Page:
Monday, July 22, 2019

Improvisation at 3 Quarks Daily

I’ve got a new 3QD piece out: An Improviser Is Born.

I think that musical improvisation is somewhat/deeply misunderstood, for more or less ideological reasons. That misunderstanding deserves more attention than I can give it. I’m inclined to think that, on the one hand, it’s related to the demise of improvisation in European Classical music which, for all I know, may have been, in part, a side-effect of pianos appearing in respectable middle-class parlors – “we” can’t expect all those amateurs to improvise competently. On the other hand, it may also be related to the fact that, in America, improvisation has been most closely associated with jazz, a music whose greatest performers were mostly African American. But, as I said, there’s more there than I’m prepared to address.

But I will offer an email I recently sent to a friend, Bob Krull, who is teaching himself how to improvise on piano:
Rick Rourke had a number of sax solos with Out of Control [a rhythm and blues band I played in for a number of years]. It seemed to me that once he’d developed an approach he’d play pretty much the same thing on each solo. I never talked to him about this, but I’d be surprised if he actually memorized his solo. Rather, I think he played what made sense and since the “forces” contingent upon for a solo remained pretty much the same, he played the same solo.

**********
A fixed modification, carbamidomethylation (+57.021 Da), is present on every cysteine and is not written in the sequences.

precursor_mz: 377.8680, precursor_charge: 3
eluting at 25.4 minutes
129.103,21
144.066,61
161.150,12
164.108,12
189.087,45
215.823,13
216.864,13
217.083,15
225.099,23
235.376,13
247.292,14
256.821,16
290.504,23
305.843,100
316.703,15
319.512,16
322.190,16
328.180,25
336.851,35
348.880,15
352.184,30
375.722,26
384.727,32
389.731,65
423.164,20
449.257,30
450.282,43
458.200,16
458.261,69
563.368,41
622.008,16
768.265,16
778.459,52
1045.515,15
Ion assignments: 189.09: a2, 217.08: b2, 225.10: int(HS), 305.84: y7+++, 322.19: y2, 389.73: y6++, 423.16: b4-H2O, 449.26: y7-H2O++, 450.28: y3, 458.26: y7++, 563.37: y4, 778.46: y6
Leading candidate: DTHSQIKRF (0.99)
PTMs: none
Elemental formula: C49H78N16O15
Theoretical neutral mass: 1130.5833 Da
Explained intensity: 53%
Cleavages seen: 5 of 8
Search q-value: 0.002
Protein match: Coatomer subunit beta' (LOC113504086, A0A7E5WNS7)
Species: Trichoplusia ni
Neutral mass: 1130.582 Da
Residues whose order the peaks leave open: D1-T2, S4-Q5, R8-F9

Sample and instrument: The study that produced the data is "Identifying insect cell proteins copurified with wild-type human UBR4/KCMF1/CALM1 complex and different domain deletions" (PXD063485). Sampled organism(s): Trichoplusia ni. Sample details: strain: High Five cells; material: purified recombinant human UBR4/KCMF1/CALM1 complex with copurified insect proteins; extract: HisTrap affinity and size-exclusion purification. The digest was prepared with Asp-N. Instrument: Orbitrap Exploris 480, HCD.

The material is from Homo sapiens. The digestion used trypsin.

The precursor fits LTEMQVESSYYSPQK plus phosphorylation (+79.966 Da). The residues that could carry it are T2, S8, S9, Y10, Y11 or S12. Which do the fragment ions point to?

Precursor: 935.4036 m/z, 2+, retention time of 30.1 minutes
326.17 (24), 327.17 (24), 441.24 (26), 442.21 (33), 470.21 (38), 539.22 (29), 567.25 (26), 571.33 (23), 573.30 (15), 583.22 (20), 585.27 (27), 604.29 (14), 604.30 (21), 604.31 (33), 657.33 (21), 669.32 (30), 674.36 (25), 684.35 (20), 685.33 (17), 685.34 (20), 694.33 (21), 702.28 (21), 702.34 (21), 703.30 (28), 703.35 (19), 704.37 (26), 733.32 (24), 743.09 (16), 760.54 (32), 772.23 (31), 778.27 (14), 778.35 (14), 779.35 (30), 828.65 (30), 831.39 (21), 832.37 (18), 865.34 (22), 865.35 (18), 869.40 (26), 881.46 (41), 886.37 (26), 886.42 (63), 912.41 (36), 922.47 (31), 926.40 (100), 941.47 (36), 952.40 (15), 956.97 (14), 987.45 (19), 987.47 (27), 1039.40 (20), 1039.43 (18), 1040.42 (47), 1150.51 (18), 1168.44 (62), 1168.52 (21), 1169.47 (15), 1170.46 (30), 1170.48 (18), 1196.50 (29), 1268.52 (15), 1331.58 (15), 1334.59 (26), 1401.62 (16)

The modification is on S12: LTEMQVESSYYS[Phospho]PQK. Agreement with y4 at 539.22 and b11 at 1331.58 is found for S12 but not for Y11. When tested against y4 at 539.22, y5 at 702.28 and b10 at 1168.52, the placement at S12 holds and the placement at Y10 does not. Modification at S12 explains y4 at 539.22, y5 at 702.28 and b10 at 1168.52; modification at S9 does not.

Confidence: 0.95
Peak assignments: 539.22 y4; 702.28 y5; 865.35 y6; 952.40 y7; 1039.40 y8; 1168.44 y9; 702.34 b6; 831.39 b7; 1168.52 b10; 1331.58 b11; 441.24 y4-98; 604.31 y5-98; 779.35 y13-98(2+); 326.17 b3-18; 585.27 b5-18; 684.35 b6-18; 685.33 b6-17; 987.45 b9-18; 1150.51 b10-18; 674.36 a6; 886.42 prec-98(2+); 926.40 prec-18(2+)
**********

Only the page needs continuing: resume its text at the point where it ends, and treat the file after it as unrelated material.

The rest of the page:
Joachim Berendt, The Jazz Book (1973), asserted that older musicians tended to play the same solo on different occasion. I took a quick stroll through my collection. Louis Armstrong played the same opening cadenza and same solo on “West End Blues” in 192X as he did in 1956. Cootie Williams did the same solo on “Take the A Train.” Coleman Hawkins on “Body and Soul.” Hardly a random sample, but indicative. I think bebop marked a change. Boppers are much more likely to play something different from one occasion to the next. But even there, I’ve heard very similar alternate takes from the same recording session. I once called Paul Berliner (Thinking in Jazz) and asked him about it. He said it made sense, but he didn’t really know; he hadn’t looked that much a pre-bebop solo practice.

I think the idea of a “true” improvisation is so deeply ingrained in the ideological superstructure of jazz that no one’s bothered to check it out. There’s a good dissertation of three in researching the question. Though, who knows, maybe someone’s looked into it by now.

But jazz is hardly the only music that makes use of improvisation. How much of what we hear in, say, Indian classical music or, for that matter, rock, is un-notated composition (pretty much the same from one occasion to another) rather that “make-up-again” improvisation?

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